If you are involved in a car accident, you will usually have to pay a franchise (excess) – the amount the insurer will not pay back for claims – but there are some notable exceptions.
If the excess in your contract is €500 and you claim for €1,200 of repairs to your car, the insurance company will provide €700, leaving you to pay for the rest.
Many French insurers operate a sliding scale of excesses.
If you accept a high excess – €500, for example – you pay less for your insurance than if you have a lower excess.
Three key criteria
In France, there is one general exception to the rule: you do not have to pay the excess if you claim for an accident for which another driver is entirely responsible, identified and insured.
If the three requirements are met, there are two ways of getting insurance companies to pay the excess.
The first is for you to pay the excess to your own insurance company, but claim it back from the insurance company of the driver responsible for the accident.
Legal protection may be included in policy
Alternatively, if you have protection juridique as part of your insurance, you activate it to get your own insurance company to make the claim for the excess from the other driver’s insurance company.
Protection juridique is usually included as part of the package for even the cheapest car insurance from the well-known companies, or alternatively it can be offered as a paid-for extra.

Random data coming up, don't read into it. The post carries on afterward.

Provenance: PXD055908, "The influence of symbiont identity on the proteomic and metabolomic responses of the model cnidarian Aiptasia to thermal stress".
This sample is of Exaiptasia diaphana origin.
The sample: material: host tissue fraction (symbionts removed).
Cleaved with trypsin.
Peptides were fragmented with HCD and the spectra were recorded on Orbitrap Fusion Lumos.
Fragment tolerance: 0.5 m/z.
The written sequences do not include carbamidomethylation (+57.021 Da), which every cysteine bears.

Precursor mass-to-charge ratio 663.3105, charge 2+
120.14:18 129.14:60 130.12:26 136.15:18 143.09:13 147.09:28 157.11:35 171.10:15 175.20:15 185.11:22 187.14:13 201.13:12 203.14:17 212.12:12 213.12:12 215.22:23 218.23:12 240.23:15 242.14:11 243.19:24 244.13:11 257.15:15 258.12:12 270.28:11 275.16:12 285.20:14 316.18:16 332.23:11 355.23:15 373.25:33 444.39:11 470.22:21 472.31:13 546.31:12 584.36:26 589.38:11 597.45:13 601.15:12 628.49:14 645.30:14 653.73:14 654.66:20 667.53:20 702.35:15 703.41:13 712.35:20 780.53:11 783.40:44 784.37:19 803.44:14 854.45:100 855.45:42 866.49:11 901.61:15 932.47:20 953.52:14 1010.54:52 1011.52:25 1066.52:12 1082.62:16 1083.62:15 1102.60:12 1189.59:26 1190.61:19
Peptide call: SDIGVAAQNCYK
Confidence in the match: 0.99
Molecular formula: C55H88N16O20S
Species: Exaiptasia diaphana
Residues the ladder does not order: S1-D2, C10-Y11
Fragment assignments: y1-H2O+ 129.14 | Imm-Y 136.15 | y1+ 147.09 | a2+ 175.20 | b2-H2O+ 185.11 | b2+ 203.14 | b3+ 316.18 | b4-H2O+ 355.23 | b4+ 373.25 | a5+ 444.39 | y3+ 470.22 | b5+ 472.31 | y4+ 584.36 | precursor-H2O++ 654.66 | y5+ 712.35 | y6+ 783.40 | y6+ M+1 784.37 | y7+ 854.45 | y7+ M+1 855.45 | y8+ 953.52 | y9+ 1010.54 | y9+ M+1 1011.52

Most insurers in France also offer a separate renseignement juridique service to brief you on your legal options after you have been involved in an accident.
What if you are refused?
If the other driver’s insurance company refuses to pay the excess, your insurer refuses to undertake the procedure to have them pay even though you have protection juridique, or your company undertakes the procedure but the other company refuses to pay, your options are unfortunately limited.
You should open a case as quickly as possible with the médiateur of your own insurance company, a sort of in-house ombudsman.
As well as trying to solve conflicts between clients and the company, the médiateur is also charged with trying to solve conflicts between clients and other insurance companies.
Since 2014, insurance companies have had to have a médiateur, to include their contact details clearly in the insurance documents, and to tell you about the service when you sign the contract.
If you cannot find the médiateur contacts by yourself, your insurance adviser must provide them if you ask.